Emma Cline’s best-selling historical novel The Girls is set in 1969, when a group of followers of the hippie Svengali Charles Manson, mostly young women, invaded the home of Sharon Tate, the actress wife of film director Roman Polanski. No one will have forgotten the massacre of the pregnant Tate and several friends, and the next night, of a couple in their suburban Los Angeles ranch house. Cline has changed the names, and relocated the Manson farm and the scene of the murders from Southern California to the small, arty, rural California community of Petaluma in the farm belt of Northern California, and mostly spares us grisly details. Her object is not to revisit Manson but to illumine the lives of adolescent girls, incidentally portraying some things about California that haven’t changed since then.
The novel is mostly told from the point of view of fourteen-year-old Evie Boyd, a nice, inexperienced, upper-middle-class California adolescent, during the summer before she’s to go off to boarding school. “I was an average girl, and that was the biggest disappointment of all” to her well-meaning parents. Divorced and distracted, they more or less don’t notice that she has drifted into the company of some very bad kids. Evie lies to her mother that she’s spending a lot of time with her tame friend Connie, but she has really been taken up by some strange girls she’s met in the park, and it’s their acceptance that she yearns for.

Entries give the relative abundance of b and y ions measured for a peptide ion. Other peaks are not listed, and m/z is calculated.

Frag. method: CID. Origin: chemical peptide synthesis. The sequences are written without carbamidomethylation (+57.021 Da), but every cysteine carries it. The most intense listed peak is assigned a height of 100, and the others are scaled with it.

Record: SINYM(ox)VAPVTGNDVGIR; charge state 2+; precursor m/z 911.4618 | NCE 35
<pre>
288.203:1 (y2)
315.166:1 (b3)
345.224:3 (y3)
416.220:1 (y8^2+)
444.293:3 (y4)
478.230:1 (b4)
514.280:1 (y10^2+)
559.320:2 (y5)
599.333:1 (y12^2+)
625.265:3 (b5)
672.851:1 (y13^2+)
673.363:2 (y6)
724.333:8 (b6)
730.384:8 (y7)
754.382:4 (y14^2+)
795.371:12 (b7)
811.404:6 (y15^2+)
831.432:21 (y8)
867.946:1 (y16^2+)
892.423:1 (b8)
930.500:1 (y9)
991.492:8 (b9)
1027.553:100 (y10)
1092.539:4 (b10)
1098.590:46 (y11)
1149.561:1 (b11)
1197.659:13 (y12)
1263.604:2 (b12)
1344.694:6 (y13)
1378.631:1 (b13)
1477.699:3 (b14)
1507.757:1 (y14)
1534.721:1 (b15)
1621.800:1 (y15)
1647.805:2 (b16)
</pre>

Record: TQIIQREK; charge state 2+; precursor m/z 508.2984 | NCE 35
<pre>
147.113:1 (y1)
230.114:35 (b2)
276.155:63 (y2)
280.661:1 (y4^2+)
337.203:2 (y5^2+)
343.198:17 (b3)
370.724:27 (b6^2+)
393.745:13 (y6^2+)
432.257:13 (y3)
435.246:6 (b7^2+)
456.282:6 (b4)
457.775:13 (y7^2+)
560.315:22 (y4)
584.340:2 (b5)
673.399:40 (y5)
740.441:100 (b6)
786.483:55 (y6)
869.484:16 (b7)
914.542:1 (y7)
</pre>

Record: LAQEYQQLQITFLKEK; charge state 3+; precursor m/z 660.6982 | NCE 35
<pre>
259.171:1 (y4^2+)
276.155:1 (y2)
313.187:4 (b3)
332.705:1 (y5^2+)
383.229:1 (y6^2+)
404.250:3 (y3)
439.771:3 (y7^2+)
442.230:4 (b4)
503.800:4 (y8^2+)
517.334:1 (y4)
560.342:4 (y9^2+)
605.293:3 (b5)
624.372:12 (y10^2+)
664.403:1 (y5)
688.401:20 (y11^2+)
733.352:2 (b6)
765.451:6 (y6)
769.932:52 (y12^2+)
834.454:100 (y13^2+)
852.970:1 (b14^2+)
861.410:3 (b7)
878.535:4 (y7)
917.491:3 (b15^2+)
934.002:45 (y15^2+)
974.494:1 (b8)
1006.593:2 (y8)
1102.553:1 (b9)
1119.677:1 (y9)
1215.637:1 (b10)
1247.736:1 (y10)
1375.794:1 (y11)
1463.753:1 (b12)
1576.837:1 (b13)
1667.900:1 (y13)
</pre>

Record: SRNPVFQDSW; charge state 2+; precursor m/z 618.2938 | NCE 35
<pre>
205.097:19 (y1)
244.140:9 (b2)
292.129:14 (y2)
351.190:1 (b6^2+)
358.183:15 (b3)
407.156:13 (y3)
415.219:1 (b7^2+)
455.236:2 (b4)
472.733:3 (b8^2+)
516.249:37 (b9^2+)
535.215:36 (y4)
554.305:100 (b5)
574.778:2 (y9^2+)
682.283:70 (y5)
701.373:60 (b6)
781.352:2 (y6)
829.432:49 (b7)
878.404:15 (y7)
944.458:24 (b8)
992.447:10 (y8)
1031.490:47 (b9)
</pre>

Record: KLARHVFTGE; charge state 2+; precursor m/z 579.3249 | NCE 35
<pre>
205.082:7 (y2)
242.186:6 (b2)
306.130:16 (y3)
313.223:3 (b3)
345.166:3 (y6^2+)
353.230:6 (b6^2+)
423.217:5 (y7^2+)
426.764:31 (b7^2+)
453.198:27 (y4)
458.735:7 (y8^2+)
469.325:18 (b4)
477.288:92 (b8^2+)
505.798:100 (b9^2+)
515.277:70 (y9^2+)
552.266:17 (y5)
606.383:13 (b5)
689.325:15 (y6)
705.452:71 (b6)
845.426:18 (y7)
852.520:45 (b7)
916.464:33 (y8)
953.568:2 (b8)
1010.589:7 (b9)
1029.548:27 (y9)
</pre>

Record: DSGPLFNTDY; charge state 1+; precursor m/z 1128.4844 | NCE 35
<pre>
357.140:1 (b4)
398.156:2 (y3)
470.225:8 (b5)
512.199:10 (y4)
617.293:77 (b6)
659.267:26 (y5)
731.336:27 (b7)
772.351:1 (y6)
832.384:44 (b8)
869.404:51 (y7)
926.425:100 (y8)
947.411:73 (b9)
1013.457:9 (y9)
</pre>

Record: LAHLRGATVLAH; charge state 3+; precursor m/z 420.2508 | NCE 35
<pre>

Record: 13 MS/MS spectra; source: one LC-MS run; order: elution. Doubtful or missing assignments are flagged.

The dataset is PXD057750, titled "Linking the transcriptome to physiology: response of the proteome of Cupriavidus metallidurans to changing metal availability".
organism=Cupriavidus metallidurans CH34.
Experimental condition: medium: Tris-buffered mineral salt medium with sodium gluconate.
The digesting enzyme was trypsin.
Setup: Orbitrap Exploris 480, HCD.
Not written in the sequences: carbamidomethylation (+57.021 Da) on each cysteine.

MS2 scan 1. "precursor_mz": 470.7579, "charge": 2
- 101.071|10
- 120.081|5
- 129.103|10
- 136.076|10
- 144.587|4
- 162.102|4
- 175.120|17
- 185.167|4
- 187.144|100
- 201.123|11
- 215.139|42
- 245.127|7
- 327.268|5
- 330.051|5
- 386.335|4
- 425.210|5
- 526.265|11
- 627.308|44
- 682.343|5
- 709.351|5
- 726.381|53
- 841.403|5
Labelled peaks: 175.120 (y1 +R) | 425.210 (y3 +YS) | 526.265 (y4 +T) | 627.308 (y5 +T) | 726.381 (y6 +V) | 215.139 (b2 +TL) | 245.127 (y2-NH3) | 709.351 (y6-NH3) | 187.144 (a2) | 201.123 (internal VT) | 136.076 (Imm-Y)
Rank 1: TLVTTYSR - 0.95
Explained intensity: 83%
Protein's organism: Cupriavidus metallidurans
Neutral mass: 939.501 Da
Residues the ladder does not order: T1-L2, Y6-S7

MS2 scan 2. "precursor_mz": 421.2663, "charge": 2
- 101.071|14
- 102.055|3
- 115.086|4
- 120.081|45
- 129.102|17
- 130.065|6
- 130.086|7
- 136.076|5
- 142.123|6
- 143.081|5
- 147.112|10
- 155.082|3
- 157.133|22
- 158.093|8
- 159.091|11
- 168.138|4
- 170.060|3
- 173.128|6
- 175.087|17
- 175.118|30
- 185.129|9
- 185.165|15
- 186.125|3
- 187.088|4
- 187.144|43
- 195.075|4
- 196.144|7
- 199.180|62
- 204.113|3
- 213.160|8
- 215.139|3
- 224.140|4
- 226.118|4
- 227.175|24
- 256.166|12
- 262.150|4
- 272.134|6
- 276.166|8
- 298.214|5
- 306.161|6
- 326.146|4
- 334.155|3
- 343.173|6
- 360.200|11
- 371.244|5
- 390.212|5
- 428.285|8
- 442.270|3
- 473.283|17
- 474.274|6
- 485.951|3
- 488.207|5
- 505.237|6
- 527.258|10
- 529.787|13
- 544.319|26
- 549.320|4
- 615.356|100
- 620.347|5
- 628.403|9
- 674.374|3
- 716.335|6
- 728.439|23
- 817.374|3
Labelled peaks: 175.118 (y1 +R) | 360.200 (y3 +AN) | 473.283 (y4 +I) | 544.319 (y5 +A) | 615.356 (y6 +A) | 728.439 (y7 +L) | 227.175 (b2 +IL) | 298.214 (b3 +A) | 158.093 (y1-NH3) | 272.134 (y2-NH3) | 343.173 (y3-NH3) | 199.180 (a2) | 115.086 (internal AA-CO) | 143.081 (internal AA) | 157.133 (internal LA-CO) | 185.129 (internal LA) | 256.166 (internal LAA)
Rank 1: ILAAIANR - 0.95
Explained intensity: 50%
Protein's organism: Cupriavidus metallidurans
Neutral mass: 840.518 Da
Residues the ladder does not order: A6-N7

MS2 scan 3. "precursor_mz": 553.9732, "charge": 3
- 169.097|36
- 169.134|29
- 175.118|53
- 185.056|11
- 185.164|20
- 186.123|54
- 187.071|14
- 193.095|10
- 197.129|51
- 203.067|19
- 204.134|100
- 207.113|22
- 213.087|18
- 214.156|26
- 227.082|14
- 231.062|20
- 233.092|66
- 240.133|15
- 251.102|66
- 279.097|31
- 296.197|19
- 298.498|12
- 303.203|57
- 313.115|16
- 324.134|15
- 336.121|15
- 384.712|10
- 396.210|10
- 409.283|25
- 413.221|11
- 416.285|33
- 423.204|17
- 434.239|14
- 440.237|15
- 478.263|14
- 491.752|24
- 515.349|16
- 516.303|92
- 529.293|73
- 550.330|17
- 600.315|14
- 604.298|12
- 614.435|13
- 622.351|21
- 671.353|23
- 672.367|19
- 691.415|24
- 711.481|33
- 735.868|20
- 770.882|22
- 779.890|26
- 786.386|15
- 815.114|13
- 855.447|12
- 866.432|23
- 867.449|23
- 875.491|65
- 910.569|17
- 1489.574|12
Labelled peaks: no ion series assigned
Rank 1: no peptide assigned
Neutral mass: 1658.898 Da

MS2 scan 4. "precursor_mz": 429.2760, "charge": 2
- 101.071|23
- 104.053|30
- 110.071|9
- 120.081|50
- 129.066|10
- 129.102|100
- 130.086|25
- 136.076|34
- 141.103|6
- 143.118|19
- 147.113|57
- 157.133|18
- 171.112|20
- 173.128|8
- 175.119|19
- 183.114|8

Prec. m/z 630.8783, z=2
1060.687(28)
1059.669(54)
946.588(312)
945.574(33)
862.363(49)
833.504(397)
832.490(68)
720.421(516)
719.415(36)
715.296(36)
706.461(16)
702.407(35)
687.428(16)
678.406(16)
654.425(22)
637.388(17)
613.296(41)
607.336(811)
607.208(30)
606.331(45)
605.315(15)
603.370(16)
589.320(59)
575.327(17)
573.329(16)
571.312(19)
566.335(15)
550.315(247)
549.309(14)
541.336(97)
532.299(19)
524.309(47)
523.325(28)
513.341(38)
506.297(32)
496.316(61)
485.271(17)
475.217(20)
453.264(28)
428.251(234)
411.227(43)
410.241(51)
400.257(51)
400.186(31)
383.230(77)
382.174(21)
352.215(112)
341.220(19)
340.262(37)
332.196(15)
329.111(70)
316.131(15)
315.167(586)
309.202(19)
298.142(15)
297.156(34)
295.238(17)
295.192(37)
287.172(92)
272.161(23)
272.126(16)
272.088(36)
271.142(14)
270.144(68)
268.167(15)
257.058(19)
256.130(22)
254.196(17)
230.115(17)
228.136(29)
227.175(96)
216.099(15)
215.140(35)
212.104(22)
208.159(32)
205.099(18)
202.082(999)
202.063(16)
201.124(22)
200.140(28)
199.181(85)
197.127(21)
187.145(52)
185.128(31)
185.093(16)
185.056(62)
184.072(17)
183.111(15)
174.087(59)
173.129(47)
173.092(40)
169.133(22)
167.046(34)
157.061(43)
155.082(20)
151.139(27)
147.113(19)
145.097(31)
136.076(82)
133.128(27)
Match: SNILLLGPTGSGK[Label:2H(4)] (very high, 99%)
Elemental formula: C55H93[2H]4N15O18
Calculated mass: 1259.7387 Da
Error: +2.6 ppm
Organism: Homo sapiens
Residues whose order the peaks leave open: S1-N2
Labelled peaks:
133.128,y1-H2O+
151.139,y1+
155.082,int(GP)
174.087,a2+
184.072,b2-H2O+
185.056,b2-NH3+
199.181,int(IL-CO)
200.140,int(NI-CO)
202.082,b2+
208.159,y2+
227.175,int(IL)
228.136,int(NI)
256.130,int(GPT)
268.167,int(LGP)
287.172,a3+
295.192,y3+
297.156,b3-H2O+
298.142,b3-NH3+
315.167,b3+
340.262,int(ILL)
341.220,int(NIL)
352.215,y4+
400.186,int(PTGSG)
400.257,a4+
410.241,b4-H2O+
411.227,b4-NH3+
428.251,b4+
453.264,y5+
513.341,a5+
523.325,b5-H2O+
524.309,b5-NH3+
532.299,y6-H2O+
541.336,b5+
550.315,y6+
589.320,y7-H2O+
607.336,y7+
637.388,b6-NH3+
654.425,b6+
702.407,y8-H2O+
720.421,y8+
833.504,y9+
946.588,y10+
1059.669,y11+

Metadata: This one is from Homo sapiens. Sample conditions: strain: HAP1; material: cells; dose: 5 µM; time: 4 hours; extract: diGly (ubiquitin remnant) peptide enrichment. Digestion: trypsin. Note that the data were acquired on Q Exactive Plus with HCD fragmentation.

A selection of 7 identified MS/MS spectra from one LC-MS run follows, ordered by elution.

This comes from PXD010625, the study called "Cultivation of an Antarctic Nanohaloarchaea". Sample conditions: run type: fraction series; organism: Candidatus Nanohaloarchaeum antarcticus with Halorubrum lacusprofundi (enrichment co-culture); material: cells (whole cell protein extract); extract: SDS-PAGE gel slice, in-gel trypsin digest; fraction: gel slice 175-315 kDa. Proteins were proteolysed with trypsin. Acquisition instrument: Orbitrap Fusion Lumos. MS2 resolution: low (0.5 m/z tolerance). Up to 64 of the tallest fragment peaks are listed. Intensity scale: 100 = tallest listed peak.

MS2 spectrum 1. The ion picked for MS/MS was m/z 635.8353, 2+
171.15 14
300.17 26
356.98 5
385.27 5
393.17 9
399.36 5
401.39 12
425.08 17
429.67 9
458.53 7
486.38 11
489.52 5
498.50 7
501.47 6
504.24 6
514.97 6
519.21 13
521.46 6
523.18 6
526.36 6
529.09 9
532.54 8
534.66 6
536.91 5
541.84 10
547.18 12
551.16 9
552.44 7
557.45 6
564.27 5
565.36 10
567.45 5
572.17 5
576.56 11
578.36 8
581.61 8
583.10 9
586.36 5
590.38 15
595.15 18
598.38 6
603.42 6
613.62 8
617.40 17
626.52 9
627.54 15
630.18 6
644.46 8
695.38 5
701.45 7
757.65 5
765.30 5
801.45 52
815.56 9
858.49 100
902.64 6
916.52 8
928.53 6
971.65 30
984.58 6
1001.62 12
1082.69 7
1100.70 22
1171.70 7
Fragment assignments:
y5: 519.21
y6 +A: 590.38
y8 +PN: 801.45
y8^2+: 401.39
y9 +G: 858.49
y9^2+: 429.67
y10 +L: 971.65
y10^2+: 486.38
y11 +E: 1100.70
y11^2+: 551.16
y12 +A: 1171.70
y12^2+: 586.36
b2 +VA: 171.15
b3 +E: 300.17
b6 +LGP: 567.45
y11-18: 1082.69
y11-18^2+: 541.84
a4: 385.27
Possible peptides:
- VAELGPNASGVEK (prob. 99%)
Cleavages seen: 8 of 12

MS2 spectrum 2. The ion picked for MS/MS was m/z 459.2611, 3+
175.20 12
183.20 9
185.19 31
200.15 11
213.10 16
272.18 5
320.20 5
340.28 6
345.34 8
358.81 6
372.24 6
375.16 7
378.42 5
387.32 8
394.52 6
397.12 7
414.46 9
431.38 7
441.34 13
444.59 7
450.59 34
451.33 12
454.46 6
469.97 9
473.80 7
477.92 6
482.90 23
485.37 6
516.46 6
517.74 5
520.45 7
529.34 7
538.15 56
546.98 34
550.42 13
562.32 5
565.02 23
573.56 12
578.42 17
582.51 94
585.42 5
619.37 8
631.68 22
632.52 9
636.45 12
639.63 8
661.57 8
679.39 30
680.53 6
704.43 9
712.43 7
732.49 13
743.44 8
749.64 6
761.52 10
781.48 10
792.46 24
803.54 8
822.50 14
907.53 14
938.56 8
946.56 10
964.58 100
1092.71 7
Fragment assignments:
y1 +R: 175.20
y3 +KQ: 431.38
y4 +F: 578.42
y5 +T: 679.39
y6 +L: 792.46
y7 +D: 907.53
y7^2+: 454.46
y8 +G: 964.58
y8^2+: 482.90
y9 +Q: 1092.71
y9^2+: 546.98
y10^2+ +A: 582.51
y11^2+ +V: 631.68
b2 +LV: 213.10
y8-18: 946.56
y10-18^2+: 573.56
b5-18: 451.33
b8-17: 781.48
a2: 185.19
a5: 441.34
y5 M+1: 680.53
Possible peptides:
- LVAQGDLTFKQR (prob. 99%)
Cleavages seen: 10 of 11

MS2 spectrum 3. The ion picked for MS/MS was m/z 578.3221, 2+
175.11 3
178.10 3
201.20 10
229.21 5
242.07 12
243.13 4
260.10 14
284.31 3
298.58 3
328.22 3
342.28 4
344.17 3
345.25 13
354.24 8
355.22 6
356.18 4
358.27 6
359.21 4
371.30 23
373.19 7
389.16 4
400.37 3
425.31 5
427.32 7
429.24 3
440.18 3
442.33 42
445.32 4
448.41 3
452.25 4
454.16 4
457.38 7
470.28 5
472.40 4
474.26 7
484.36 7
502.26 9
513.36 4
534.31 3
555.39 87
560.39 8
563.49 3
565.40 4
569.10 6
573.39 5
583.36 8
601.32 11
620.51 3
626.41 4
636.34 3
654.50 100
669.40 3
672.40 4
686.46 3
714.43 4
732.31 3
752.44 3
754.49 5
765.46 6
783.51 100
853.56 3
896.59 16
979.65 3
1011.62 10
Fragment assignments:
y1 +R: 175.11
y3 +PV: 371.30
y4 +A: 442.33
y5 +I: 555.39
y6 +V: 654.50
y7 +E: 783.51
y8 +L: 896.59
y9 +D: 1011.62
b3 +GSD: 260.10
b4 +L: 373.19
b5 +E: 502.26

These girls, whom Evie sees as wonderfully liberated, live at a ramshackle ranch, and are in turn in thrall to an older, Manson-like figure named Russell, who controls them, has sex with them all, and makes them do the stealing and swindling for the bare-bones sustenance they share. Evie buys into the mythology of this scene, that Russell is a genius who will soon have a big recording contract, but it is his main girlfriend, Suzanne, to whom she is most drawn, enchanted by the older girl’s defiant freedom and self-confidence. As Evie sees it, Suzanne’s “face answered all its own questions,” whereas she sees her own face “blatant with need, like an orphan’s empty dish.” Cline has a lovely gift for the apt simile, and the book teems with startling description—one sometimes has a sense that some stern editor probably made her rein in her headlong gift for figures of speech, but the abundance that’s left is often wonderful.
Evie begins to spend more time at the ranch, riding her bike out there, hanging around, going along with the strange, druggy doings, simultaneously judgmental and drawn in. When she isn’t there, Suzanne seems to her “like a soldier’s hometown sweetheart, made gauzy and perfect by distance.” The well-managed but complicated chronology shifts between Evie’s fourteen-year-old perceptions…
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